Another week and another potential Oscar nominee. This is another that I was really desperate to watch and its mainly because of Olivia Colman. I adore her and it definitely has something to do with Peep Show. Anyone who was a fan of that show and doesn’t still have a massive soft spot for Sophie is insane. Obviously, she has proved time and time again that she is a fantastic actor in any situation but she is such a fantastically funny woman that she deserved a great role like this. The trailer more than hinted that this was going to be a comic creation like we’ve not seen before and I was all for it. The Lobster is the only other film I’ve seen by Yorgos Lanthimos but I loved it. So was excited to see what he did with this story. Everything I’d seen or heard about it was weird. Everything seemed to have been planned, right down to the justification of the credits, to make The Favourite as disconcerting as possible. And I was ready. But before we get into this, one more word about the credits. I’ve heard and seen a lot of people complain about how the words are set out on-screen but I don’t see the problem. Everything is perfectly readable and, maybe its just me, but they sort of end up having the effect of a tapestry. Plus, it’s a historical thing. It fits and, frankly, I think it worked brilliantly. But I’m getting off topic.
So, anyone paying attention to my Sunday Rundowns for the past few months will know that I’ve been suffering from a major reading slump recently. So much so that the last time I reviewed a book was way back in April. In fact, the book I’m reviewing tonight was one I started at the beginning of April. Yes, I stopped to read another book in between but after that it took bloody ages. I thought I was never going to finish. Every time I sat down to read I just couldn’t pluck up the energy. It’s a huge shame because I was so excited to read this novel. It was actually on my ‘Most Anticipated Books of 2018‘ list. For one thing, how can anyone ignore a title quite like that? It’s a fantastic thing. Especially for someone who loves Mary Shelley’s Frankenstein so much. The war in Iraq is modern history but is something that we all have memories of in some way. The idea that the two were being combined into something darkly comical was super appealing. It’s just a shame I lost my mood for reading. As much as I enjoyed this, I think it deserves a reread when I get to a suitable time in my life. Once I’ve stopped lending it to everyone I keep convincing to read it. I just can’t help myself. I’m obsessed with this book.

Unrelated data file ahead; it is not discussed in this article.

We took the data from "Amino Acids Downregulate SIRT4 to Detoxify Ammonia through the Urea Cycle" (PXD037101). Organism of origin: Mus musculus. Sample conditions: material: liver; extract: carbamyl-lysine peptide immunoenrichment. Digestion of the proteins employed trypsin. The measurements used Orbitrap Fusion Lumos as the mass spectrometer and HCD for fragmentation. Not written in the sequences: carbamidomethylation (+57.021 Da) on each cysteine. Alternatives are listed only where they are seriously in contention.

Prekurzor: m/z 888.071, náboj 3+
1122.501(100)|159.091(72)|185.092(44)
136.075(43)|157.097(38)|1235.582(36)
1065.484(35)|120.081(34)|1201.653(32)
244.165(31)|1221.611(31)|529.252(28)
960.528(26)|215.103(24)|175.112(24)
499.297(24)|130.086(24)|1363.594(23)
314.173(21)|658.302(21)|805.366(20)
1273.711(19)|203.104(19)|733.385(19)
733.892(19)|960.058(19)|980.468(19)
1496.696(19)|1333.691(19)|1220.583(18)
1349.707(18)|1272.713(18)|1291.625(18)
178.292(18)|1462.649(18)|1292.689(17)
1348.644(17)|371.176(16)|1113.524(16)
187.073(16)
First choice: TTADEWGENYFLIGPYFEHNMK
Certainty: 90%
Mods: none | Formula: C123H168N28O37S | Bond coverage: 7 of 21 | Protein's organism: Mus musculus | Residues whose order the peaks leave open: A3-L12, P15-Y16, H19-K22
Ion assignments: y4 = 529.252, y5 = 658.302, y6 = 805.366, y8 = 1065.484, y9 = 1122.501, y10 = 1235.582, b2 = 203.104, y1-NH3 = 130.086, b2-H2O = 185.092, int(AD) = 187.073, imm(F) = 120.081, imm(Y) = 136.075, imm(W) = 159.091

I don’t even know if I really do love your poetry. I love you as a person and your reputation so much that I can no longer distinguish between the two. You’re like the Sean Bean of Romantic poetry. I have such a great love for Sean Bean that I have no judgement over his films anymore. I can’t separate the awesome Northern badass for the awful characters he’s playing these days. Similarly, whenever I read your poems I just think of the rock star you once were and can’t tell if I actually like them. Chances are your poems are much more impressive than Sean Bean’s recent filmography but, hopefully, you get my point.
You see, I’m already getting flustered talking to you. I’m like all of those women who believed you were writing love poetry to them. You were the first rock star poet, man. You were like Tom Jones. Did women throw their underwear at you too? Did you appear someone to read your poetry and loads of horny women would just throw their undergarments at you? They did faint in your presence after all. You turned all of your female fans into the heroine of a gothic novel. How could I not love you? I’d probably have been one of them.
But I do, also, appreciate your poetry. Although, you are responsible for one of the most embarrassing moments in my university career. During my third year I took a half-course on you and Shelley. I was excited. I already loved you and I took the chance to do anything linked to Romanticsm. In one of our seminars we were tasked to analyse small sections of the poem Don Juan. My friend and I were given Dudù’s dream sequence, which pre-seminar I had only skimmed over. It took us both a ridiculously long time to understand what was going on. Our tutor thought we were both idiots and I felt so naive. Still, we got there in the end.